Future Proof: Nuala Mulqueeney, Ailwee Caves

Co Clare tourist attraction has diversified its offering into an eclectic basket of operations

Ailwee Caves directors Nicky Johnson and Nuala Mulqueeney. Visitor numbers to the Co Clare tourist attraction have stabilised at 140,000-150,000 annually. Photograph: Ken Williams.

Ailwee Caves directors Nicky Johnson and Nuala Mulqueeney. Visitor numbers to the Co Clare tourist attraction have stabilised at 140,000-150,000 annually. Photograph: Ken Williams.

 

In its 40-odd years in operation as a tourist attraction in north Co Clare, diversification has been the watchword at the Ailwee Caves.

As with any tourism-reliant business, Ailwee has ridden ebbs and flows in visitor numbers. Recessions, low cost airfares, 9/11, ash clouds and even Sunday shopping all took their toll over the years.

But instead of battening down the hatches, Ailwee’s owners have consistently sought to expand and diversify their offering, allowing the business to shapeshift from a simple show cave into an eclectic basket of operations – adding cheese production, a Santa’s workshop, a children’s creche and a bird-of-prey centre to their repertoire down the years.

Ailwee was opened as a show-cave in 1976, the brainchild of Mícheál Mulqueeney, a Kilfenora schoolteacher, and Roger Johnson, a geologist from Nottingham.

“You would have had the business brain from the Johnson side of things and the local diplomacy and politics from my father’s side,” says Nuala Mulqueeney, daughter of Mícheál and director of the caves alongside Nicky Johnson, son of Roger.

Initially running the administration of the caves out of portable offices, visitor numbers of 20,000 in the operation’s maiden year quickly doubled and an access building was commissioned. It relied on the efforts of striking postmen in 1979 to get it over the line in time for a 1980 opening.

As visitor numbers grew throughout the 1980s, the owners set about finding a way to upsell on the product.

“The whole idea was how do we get them to stay a bit longer with us and give them something extra, and therefore earn a bit of extra money,” says Mulqueeney.

Burren Gold Cheese was launched, using excess milk from local farmers who were outstripping their milk quotas, and the business began churning out 10 tonnes of gouda annually.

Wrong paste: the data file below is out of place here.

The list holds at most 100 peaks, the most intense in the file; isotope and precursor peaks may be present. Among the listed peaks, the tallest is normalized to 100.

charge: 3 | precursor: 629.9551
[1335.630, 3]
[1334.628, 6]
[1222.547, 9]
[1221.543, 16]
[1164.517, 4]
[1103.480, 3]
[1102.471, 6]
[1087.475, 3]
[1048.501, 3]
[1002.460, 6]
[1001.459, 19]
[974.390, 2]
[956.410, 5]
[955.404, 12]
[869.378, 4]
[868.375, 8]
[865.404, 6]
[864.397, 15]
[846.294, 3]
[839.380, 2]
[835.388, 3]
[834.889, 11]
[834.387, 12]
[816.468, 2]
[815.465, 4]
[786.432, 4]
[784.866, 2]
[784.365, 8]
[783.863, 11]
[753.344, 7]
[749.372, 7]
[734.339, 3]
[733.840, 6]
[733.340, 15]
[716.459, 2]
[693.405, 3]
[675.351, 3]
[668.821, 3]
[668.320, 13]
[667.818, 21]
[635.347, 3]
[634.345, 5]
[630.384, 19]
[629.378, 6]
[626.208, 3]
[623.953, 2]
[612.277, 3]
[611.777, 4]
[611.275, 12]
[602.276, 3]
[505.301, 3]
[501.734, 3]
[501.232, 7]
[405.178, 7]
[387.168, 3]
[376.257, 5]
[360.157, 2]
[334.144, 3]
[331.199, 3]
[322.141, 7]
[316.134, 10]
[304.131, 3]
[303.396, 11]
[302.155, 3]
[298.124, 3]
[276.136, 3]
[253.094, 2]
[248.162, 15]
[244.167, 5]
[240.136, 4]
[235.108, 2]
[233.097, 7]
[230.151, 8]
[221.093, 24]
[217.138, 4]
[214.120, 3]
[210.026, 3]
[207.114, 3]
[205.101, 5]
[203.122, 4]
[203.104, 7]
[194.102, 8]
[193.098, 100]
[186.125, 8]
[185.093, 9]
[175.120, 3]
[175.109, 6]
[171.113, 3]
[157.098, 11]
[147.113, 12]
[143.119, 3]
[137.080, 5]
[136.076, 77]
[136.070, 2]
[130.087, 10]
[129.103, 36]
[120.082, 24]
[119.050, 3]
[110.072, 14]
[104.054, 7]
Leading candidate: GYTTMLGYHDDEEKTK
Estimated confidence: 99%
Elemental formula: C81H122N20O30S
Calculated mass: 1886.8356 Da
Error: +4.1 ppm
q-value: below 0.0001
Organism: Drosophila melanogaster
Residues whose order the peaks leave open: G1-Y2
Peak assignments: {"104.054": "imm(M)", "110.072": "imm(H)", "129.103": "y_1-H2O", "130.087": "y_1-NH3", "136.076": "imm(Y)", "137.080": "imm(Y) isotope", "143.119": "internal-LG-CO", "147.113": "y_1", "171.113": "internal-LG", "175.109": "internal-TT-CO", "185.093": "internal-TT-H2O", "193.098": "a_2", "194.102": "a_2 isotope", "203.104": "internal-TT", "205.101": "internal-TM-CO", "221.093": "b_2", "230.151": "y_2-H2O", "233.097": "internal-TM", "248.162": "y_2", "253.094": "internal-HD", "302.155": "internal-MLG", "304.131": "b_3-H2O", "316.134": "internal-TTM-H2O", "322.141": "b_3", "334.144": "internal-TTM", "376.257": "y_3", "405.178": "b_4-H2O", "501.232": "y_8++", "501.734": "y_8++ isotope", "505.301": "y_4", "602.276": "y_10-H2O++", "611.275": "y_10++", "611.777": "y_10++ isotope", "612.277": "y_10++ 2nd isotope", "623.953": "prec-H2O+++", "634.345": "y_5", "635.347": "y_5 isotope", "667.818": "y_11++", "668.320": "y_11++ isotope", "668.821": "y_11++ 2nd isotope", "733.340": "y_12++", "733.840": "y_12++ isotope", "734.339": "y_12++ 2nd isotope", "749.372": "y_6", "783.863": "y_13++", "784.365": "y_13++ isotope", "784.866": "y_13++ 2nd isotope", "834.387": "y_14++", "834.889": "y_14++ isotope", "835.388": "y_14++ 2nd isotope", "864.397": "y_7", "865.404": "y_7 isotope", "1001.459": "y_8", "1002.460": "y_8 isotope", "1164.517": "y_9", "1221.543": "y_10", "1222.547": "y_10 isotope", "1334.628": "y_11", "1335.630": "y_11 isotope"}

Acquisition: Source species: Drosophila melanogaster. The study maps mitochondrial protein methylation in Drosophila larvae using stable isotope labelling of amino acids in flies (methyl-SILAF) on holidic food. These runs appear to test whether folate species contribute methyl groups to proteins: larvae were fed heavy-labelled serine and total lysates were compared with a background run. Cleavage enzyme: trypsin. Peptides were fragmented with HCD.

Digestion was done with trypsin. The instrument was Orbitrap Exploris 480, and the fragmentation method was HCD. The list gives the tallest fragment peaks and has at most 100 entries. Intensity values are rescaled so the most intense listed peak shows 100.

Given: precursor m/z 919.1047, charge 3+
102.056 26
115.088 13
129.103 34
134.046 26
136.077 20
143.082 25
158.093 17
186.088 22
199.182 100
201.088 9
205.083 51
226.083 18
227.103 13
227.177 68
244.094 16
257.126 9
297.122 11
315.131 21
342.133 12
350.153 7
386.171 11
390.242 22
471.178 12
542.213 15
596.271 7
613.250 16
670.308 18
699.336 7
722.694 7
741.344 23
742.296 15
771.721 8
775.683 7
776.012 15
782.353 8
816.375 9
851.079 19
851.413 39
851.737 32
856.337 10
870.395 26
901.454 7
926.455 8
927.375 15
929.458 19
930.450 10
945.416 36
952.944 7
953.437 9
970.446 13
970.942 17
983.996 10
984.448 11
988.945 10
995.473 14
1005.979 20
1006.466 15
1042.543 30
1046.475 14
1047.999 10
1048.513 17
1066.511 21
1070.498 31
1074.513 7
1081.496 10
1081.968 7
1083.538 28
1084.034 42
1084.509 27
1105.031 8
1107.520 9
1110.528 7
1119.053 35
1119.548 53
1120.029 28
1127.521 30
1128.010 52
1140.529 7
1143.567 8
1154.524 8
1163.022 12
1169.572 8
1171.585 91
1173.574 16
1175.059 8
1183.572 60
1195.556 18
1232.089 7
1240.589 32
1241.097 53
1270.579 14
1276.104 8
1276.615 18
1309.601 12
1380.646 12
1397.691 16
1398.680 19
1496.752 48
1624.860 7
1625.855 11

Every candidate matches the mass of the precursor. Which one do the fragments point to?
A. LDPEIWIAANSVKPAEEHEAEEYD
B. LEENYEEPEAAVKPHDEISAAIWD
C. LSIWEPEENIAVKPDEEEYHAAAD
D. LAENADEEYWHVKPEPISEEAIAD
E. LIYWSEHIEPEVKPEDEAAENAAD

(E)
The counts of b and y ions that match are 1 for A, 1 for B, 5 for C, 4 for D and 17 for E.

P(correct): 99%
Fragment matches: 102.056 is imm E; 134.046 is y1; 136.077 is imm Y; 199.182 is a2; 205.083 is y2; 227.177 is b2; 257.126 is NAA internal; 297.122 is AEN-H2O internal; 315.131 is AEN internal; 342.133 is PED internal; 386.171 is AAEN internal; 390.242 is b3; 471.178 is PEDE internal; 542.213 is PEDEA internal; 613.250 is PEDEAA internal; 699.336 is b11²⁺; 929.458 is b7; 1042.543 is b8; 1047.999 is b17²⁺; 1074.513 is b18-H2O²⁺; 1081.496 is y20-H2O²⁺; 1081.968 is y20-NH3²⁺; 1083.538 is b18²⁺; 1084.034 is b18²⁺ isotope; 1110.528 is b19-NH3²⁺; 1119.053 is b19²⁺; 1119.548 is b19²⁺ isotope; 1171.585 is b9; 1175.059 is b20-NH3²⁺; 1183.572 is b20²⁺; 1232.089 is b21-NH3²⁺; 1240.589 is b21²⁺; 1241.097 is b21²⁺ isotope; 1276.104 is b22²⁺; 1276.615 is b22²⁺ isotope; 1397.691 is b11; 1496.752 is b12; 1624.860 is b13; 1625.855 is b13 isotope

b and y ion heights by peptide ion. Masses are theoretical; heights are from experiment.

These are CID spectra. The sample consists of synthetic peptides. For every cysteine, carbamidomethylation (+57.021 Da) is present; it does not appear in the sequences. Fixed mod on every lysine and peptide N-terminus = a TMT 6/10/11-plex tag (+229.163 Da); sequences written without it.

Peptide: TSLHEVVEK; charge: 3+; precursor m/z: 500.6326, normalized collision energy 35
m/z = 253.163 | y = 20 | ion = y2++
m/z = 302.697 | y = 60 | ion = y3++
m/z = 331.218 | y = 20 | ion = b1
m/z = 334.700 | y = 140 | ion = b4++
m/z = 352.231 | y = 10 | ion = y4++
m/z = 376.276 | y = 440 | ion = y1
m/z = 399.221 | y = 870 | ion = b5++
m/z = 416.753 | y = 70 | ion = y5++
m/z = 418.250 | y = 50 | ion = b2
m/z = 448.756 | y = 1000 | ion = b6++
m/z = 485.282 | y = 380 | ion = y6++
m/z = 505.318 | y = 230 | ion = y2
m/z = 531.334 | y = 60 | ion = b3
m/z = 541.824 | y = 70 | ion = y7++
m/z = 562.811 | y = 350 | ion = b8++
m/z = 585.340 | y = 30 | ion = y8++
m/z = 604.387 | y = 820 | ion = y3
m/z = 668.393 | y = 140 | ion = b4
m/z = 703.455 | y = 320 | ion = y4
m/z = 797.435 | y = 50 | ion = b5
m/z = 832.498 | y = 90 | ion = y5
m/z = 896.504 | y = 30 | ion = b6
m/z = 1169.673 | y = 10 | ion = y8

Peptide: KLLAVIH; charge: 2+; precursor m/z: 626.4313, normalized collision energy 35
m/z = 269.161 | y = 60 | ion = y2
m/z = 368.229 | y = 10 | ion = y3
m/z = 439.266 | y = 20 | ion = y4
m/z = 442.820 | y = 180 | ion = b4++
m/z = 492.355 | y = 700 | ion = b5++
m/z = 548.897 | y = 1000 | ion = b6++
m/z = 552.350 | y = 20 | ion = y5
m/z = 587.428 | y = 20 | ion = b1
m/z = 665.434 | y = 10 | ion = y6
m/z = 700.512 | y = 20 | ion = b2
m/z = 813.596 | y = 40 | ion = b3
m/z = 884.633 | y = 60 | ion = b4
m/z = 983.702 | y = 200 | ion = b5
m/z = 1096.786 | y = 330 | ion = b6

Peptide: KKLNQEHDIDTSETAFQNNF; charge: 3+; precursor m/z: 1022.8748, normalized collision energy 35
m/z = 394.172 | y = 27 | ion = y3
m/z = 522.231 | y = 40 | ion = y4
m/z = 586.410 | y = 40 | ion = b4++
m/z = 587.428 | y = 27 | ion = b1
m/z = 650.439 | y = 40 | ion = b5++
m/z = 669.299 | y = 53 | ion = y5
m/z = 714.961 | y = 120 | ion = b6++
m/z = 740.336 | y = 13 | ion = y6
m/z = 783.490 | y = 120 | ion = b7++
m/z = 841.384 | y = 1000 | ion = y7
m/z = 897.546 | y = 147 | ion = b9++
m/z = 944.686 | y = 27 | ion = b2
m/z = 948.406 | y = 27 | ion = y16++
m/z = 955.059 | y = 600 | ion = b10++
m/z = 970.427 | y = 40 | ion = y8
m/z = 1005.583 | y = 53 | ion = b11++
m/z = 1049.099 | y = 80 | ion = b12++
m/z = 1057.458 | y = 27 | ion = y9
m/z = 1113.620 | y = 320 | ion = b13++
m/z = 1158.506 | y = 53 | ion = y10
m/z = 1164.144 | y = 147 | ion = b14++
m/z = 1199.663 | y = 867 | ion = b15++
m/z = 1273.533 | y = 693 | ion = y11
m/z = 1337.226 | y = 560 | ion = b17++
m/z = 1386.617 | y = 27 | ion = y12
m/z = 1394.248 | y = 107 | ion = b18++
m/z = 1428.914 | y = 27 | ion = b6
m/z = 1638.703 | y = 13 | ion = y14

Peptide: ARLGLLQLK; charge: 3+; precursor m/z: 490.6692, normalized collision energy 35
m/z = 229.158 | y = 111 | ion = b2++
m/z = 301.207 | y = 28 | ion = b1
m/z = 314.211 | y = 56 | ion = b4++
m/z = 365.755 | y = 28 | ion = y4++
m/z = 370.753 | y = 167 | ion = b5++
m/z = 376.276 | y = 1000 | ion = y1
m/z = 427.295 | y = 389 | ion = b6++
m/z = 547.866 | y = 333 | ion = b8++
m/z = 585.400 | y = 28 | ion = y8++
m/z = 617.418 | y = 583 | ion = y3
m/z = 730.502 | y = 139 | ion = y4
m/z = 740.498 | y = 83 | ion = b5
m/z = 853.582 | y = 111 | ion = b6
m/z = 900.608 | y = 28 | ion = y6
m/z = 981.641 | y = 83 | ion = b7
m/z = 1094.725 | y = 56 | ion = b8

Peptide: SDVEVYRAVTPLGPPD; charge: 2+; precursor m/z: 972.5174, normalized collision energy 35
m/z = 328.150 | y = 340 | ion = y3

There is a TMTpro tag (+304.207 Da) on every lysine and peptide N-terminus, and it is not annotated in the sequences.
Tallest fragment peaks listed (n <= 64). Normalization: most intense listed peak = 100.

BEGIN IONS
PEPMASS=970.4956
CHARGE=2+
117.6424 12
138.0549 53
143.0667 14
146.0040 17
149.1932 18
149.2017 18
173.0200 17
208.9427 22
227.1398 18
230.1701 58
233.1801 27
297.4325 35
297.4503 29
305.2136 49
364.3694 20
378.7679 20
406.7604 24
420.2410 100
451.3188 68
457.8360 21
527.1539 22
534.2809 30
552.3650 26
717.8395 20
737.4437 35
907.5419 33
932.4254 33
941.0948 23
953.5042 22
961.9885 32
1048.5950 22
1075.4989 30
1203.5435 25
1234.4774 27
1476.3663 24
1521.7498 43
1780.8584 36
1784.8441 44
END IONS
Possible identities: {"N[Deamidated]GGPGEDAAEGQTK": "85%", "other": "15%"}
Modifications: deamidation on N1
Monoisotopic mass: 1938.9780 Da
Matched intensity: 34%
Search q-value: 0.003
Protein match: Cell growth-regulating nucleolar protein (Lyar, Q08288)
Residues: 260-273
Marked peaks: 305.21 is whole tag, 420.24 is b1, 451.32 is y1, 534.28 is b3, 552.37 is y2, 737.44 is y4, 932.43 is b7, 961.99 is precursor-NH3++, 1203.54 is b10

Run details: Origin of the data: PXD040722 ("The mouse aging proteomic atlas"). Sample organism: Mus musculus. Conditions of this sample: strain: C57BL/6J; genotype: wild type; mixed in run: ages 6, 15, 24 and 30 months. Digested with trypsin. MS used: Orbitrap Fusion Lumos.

Visitor numbers peaked in the 1990s, with 220,000 people coming annually during the eight months the caves were open.

“For us, the 1990s were the crest of a wave, really and truly. We were flying high,” says Mulqueeney. “I can still see wet August bank holidays here and the queues going up the car park. My father handing out umbrellas to keep people in the queue for fear they would say ‘Sod this’ and go someplace else.”

Expansion continued, with the lengthening of the tourist season allowing for opening even during the winter. At the turn of the millennium, Santa’s workshop was opened for three weeks over the Christmas period, making Ailwee a year-round operation.

But visitor numbers fell in the Noughties: tourists began to favour Dublin Airport over Shannon; local competition pulled tourists to other west of Ireland attractions; and low-cost airfares made Irish holidaymakers more likely to holiday in Barcelona or Budapest than the Burren.

“All those things on the horizon will have an effect on your visitor numbers,” says Mulqueeney. And – perhaps somewhat bizarrely – the introduction of Sunday shopping to Ireland also hit visitor numbers.

“Heretofore it wasn’t something that was vying for shoppers’ free time,” says Mulqueeney. “But I do remember it was the big story here. I might have been in my teens and thinking: ‘Oh God, the Sunday shopping is going to close us down!’ But it didn’t.”

9/11 attacks

The 9/11 attacks later decimated the tourism market temporarily, as Americans stopped flying and the value of the dollar tanked: “Our American market just went. They just weren’t there any more.”

And the recent global recession later hit hard for a couple of years with would-be tourists from Ireland and abroad opting to stay at home. But as the financial crisis bit, Ailwee made the move in 2008 to diversify once more, introducing a bird-of-prey centre as another offering for potential guests.

“Sometimes, if people see the word ‘cave’, it’s a no-go area because they’re claustrophobic or what have you. And not much changes in a cave over hundreds of years. So they think: ‘If I’ve seen one cave, I’ve seen them all.’”

The bird-of-prey centre – which is home to about 60 birds from owls and vultures to hawks and eagles – provides an alternative attraction to holidaymakers.

With annual visitor numbers sitting steady about 140,000-150,000, the focus now is on making the most of the visitors who come.

“With visitor numbers, yes we can try and get more and more people over our threshold but, failing that, what we need to do is, if people are staying in the area, [getting them to] spend a bit more time with us and spend a bit more money with us,” says Mulqueeney.

Supporting the local community remains a key part of the business. Ailwee today is an important source of employment in the region, providing the equivalent of 85 full-time jobs – 35 year-round, 70 during the summer and 100 at Christmas.

Mechanising the caves to reduce staff costs could slash overheads considerably, but that is not on the cards.

“We could easily stick recordings into the cave and let people press the button as they pass by. That’s not how we do it here in north Clare,” says Mulqueeney.

“This family business has kept me in the region. And my daughters are now going to the school that I went to school in. And there’s an awful lot of families replicated like that on my staff and that’s good. That has got to be good for rural development as well.”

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